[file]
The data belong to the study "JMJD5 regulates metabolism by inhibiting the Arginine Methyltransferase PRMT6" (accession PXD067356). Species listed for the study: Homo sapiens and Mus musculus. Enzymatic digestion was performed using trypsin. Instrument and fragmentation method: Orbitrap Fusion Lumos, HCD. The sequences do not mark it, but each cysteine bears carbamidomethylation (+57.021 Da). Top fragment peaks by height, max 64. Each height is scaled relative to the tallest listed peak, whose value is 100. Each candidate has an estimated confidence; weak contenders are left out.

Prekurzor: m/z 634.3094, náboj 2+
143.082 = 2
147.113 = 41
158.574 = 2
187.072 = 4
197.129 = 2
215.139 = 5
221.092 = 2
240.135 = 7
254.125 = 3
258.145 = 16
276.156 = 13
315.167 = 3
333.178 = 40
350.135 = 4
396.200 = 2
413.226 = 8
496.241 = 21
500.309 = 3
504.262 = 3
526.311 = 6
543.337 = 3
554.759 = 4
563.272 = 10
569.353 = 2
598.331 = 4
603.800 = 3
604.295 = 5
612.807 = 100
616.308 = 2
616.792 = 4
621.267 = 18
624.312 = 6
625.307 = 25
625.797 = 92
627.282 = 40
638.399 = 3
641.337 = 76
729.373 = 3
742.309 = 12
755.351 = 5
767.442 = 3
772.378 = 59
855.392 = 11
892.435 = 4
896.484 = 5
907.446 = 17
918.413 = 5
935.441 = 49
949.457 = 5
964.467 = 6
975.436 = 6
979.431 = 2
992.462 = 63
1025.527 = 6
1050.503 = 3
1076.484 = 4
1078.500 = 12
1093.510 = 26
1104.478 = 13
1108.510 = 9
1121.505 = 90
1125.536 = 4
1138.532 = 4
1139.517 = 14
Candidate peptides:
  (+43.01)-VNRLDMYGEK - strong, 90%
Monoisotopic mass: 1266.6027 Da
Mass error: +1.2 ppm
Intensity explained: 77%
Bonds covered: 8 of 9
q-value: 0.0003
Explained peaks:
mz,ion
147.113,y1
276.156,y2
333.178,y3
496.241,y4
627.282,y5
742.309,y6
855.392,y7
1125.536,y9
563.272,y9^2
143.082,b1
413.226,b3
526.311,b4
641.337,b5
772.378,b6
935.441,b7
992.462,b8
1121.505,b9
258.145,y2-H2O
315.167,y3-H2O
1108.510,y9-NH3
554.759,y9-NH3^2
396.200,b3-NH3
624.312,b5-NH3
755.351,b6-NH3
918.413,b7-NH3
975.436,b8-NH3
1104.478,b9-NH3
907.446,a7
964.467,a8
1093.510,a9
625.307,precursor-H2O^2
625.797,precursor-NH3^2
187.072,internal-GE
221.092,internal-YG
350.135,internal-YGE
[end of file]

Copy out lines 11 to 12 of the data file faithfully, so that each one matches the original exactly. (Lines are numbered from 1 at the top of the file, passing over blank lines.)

254.125 = 3
258.145 = 16